If you’re headed west across the northern plains, crossing mile after mile of prairie, the Bighorn Mountains in northcentral Wyoming start looking pretty good to you. That’s what we were doing last week, and after driving all the way east to the Roadtrek factory and returning over the top of the Great Lakes, we were impatient to get back to the western mountains to soak up a little fall foliage and uncrowded camping before the weather got too cold.
We crossed the North Dakota oil patch, following the Yellowstone River from its confluence with the Missouri upstream, rejoiced when we crossed the Montana border into the mountain time zone, and continued west to the I-94 – I-90 junction east of Billings. From there we headed south up the Bighorn River, spending the night at the Apsáalooke casino in Crow Agency, MT, and the next morning drove through the nearby Little Bighorn Battlefield National Monument, where George Custer gained the distinction of finding the largest group of Plains tribes ever assembled. The rest of the day went badly for him, however. It’s also a military cemetery, but for some reason most military strategists have declined the honor of being buried here.
We continued up the Little Bighorn valley, crossed into Wyoming, and took a right off the interstate at Ranchester on US 14, climbing rapidly from 4000 feet to 9000 feet, onto the Bighorn Mountains plateau. Almost the entire mountain range is inside the Bighorn National Forest, our type of camping. Normally we do dispersed camping, but this time of year they’re closing down the campgrounds, yet leaving them physically open, which is great for us. No crowds, no fees, and good driving surfaces. As long as you haul your own garbage out, bring your own water and electricity, and don’t burn the place down, the rangers leave you alone. You usually have the whole campground to yourself, except on the weekends.
We stopped in for a night at Sibley Lake Campground, named for Fredrick W. Sibley, two years out of West Point, who was commanding an army detachment chasing natives all over the northern plains in the weeks after the Battle of the Little Bighorn. Like Custer, the young lieutenant also found as many natives as he wanted to find near this lake, and maybe a few more, but managed to safely retreat without losing a man.
The thick tree cover at Sibley Lake turned out to be more trouble than we wanted to deal with as far as getting solar and shooting the satellites, so we headed west on US 14, taking a right onto 14A at “The Junction”, as the locals called it. Before we arrived here I had downloaded the Bighorn National Forest Motor Vehicle Use Map, so I had a detailed map of all the Forest Service roads branching off of US 14 and 14A and their suitability for dispersed camping. Many of the roads were out onto open range summer grazing areas – there’s a lot of cattle out in these parts, pardner – and so these were marked no camping. I guess they don’t want a bunch of backpackers tromping around on their rangeland.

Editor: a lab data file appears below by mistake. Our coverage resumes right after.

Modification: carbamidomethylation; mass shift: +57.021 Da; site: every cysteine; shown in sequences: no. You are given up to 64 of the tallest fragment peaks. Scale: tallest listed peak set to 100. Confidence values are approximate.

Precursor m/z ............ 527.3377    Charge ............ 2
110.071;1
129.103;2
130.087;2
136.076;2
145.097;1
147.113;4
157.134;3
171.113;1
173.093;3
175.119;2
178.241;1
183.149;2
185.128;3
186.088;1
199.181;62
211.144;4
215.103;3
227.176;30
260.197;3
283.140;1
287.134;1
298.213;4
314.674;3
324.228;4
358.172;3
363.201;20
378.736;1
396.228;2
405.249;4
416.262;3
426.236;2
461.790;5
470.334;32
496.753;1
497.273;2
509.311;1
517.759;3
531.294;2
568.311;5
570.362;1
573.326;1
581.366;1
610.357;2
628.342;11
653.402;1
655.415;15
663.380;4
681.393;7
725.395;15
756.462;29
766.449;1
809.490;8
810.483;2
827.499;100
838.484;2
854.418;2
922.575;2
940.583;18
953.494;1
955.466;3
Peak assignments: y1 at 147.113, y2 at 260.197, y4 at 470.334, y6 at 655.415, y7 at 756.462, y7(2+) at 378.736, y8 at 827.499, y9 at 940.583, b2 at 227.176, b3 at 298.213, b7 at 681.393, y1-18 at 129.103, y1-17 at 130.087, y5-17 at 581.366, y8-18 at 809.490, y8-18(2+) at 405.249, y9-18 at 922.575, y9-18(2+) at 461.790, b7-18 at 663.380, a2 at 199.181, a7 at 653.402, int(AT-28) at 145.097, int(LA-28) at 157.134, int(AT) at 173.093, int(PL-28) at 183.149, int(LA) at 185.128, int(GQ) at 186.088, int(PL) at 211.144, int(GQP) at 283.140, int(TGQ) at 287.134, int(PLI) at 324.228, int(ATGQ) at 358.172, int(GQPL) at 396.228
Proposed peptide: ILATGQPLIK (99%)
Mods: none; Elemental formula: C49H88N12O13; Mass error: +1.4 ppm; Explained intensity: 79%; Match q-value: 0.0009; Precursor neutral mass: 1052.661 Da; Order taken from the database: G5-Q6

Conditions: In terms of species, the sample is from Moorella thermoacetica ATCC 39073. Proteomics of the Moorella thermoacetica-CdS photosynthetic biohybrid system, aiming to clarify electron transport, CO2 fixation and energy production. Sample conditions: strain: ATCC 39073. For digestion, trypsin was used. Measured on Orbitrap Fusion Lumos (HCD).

Right before the western end of the plateau, though, we found a road, FS 13, which wound back into the patchy forest and open grassland, and we followed it on back to another administratively closed yet physically open campground, Porcupine, at an altitude of 8900 feet. Only one other camper was there, which suited us fine. We settled in and Fiona addressed herself to the task of stalking the voles, squirrels, chipmunks, and other assorted rodents. With this many rodents running around, though, you know there are coyotes, big owls, and other creatures who might look upon Fiona as a source of protein, so she was provided eyes-on supervision during all her outside forays. I caught a few rays in the hammock; Fiona caught nothing. The voles all escaped with their lives, despite her best efforts. Just as well, they carry bubonic plague, tularemia, the tick-vector disease babesiosis, Lyme disease, etc. I ensure that hunting is a non-contact sport for Fiona.
After a few warm days and chilly (29 F) nights we headed on down the western side into the Bighorn Basin and Lovell, WY, rewarded with some beautiful fall color as we descended. I think it’s mostly poplar and aspen up here, and very few of the trees are deciduous, but it’s a pleasant sight and a reminder that things are going to be very, very cold up here in a few weeks. We came in on the very last few days of the camping season here, avoiding the crowds and enjoying the benefits of a fully enclosed, self-contained camping unit with a thermostat on the wall. It wouldn’t have been nearly as comfortable without the warm floors and gentle heat our Alde system provided.
2 Responses to “Fall Camping in Wyoming’s Bighorn Mountains”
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October 05, 2015at4:03 pm, Gary said:
Be careful in that part of Wyoming–you can snowed in with real cold weather without notice. I just read to that the Beartooth highway is closed for the season. We have had great weather so far this fall here in Douglas WY, but that can change pretyy quick in Oct.
September 29, 2015at7:44 pm, Mary Albert said:
I have a 2004, Popular 190. The microwave no longer works. Would like to replace it with a micro/convection oven. Anyone with advice, experience, ideas please reply. Wondered about electrical requirements, weight of unit, and heat build up next to cabinets. Thanks, Mary